The excerpt above by William Wordsworth (1770-1850) gives an insight into the minds of artists in Europe in the early 19th century, the era of Romanticism.Undoubtedly, every artist cultivated a different relationship with this broad term - nationality and culture alone had a significant influence on the direction each artist took. Even if similar aspects of Romanticism were apparent across cultures, such as forms of nationalism or escapism, they may have manifested themselves in different ways and at different points in time. Germany and Great Britain, for example, were among the first to reveal its character; while others, like France and Russia, experienced slightly later appearances of it.1 However distinctly these different sides of Romanticism presented themselves, there were many common threads that allowed them to create an overarching identity for this epoch.
The French Revolution at the end of the 18th century was one of the events that had tremendous consequences across Europe, and that set in motion the desire for freedom that was so relevant for centuries to come. Destabilizing aristocracies and giving rise to the bourgeoisie, it inevitably had a tremendous impact on the arts. In the music scene alone, composers were liberated from patronage of churches and courts, allowing them to create according to their tastes and those of the market: the new middle class.2 This shift elevated their status in society from that of a craftsman to that of an artist and genius - a figure that expressed higher truths.29 In many ways, Beethoven became the exemplary figure of the Romantic spirit, showing his contemporaries and future generations the benefits and value of having artistic autonomy.4 Composers began to have increasing ownership over their scores, filling them with more details for performers to follow, and concertgoers began to develop a sensibility for a “quieter, more considerate, and more attentive audience.”5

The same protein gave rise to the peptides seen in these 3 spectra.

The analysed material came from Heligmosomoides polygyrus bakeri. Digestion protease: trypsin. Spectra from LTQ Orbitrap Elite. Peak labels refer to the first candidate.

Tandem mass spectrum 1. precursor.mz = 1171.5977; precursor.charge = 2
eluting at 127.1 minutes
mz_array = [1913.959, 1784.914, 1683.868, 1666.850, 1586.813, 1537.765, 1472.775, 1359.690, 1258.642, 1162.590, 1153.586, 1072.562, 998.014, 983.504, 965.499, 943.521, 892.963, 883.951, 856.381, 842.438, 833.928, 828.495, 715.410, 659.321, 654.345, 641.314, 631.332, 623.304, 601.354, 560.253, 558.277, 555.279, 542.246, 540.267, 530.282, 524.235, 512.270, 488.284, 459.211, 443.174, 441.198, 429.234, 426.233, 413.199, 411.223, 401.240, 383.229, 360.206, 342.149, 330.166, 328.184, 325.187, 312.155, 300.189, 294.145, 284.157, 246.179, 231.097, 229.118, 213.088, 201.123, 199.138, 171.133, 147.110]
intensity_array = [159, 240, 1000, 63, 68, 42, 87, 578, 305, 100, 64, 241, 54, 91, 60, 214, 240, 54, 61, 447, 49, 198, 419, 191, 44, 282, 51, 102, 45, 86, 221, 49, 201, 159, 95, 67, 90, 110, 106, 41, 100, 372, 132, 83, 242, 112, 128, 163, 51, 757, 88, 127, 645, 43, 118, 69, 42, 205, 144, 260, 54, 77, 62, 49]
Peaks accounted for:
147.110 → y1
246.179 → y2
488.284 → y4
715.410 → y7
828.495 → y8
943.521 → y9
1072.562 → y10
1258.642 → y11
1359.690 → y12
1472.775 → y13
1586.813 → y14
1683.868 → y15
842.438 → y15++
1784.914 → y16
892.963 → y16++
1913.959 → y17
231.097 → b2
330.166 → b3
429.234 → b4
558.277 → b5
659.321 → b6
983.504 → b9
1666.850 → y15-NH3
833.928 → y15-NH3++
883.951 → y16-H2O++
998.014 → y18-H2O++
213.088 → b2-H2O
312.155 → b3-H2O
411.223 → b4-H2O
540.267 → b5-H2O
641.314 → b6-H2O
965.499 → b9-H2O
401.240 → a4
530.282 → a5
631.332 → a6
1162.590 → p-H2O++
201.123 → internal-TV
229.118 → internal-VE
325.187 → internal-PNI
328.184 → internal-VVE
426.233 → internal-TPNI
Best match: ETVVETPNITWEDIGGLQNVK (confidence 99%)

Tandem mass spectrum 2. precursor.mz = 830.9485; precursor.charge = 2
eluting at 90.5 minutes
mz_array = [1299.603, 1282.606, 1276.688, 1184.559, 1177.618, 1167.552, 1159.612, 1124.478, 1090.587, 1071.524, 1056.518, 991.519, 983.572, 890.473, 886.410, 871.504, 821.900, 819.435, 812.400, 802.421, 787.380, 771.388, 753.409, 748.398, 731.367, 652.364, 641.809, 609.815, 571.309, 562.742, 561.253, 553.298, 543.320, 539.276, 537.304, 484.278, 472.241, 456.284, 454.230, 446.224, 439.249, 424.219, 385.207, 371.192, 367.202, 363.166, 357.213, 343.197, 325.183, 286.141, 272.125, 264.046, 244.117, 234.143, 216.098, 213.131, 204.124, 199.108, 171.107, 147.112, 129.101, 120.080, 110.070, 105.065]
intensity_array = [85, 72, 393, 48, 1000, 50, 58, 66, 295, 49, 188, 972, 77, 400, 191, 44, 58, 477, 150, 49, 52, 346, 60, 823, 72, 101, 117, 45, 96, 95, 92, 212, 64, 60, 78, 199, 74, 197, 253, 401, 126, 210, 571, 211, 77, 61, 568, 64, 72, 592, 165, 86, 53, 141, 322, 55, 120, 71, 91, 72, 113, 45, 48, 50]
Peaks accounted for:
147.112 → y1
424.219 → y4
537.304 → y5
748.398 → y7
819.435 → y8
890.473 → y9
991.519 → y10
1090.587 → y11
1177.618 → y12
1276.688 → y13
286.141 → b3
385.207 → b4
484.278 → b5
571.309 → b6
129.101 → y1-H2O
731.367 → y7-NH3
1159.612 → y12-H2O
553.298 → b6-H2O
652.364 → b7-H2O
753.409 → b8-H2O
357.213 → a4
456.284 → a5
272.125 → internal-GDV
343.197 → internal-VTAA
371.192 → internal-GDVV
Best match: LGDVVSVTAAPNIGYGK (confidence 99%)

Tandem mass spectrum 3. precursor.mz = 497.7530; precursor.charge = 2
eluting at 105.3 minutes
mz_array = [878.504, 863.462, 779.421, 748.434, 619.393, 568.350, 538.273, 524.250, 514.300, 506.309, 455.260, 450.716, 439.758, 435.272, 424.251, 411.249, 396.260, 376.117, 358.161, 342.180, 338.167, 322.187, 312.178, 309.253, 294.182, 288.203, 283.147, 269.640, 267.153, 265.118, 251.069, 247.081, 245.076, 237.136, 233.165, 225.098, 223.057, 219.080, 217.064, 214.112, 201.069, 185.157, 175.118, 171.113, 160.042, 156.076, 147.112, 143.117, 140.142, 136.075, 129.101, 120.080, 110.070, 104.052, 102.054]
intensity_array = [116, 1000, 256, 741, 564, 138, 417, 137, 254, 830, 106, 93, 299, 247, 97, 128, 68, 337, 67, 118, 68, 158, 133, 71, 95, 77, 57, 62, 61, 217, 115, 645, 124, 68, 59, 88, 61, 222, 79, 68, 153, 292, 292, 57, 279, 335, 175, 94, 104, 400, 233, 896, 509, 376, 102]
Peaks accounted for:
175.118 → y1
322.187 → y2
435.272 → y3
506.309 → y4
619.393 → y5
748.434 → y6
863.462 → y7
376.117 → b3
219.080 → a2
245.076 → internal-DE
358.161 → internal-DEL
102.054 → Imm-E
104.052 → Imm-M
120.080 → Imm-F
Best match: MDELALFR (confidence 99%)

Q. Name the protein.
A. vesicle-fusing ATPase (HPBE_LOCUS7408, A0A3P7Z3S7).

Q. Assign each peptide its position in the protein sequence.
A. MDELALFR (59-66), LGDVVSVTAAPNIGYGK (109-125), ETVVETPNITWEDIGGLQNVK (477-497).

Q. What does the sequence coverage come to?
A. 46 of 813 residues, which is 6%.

Another aesthetic novelty that came about in the 19th century was the increased appreciation for instrumental music. For centuries, vocal music was considered the superior art form, for as Kant claimed, the instrumental kind lacked in “meaning and intellectual appeal.”6 The social change and philosophical challenges of the time gave composers a reason to liberate music from its “literary or linguistic models,” which allowed the abstract counterpart of vocal music to obtain recognition as a high art.7
Philosopher Arthur Schopenhauer (1788-1860), who was heavily influenced by oriental philosophies, opposed Kant’s empirical take on world. He propelled forth the ideas that our reality was an illusion and that life itself was merely a “manifestation of an infinite Will.”8 Because this will was “blind" and continually “striving” for something greater, there could be no end and no fulfillment.9 Music is the art least capable of resembling the world, therefore he saw it as the only hope to escape the eternal suffering of our perpetual willing - as a sort of unconscious form of philosophizing.10 It is no coincidence that this inclination towards absolute music coincided with the construction of concert halls and the founding of institutions like the prestigious music academies and conservatoires that are still standing in today.
Schopenhauer’s The World as Will and Representation, published in 1818, became especially influential for the wave of existentialist thinking in the second half of the century, but those sentiments could still be felt in the works of many artists of this time period.11 Francisco de Goya’s (1746-1828) Saturn Devouring his Son (Figure 6), shows that pessimism and “despair over the passage of time, ” for he suffered not only from an illness that made him lose his hearing, but also from the psychological affects of it.12 Beethoven was another who felt this despair of life because of his physical limitations, claiming his art was the only thing that spared him his life:
But what a humiliation for me when some one standing next to me heard a flute in the distance
and I heard nothing. Such incidents drove me almost to despair; a little more of that’d I would
have ended my life - it was only my art that held me back. Ah, it seemed to me impossible to
leave the world until I ha brought forth all that I felt was within me. So I endured this wretched
existence.- Patience, they say, is was it must now choose for my guide, and I have done so -
I hope my determination will remain firm to endure until it pleases the inexorable Parcae
to break the thread. Perhaps I shall get better, perhaps not. I am ready.13
In a way, these examples reflect that perturbed existence and the reliance on art to help ease the suffering.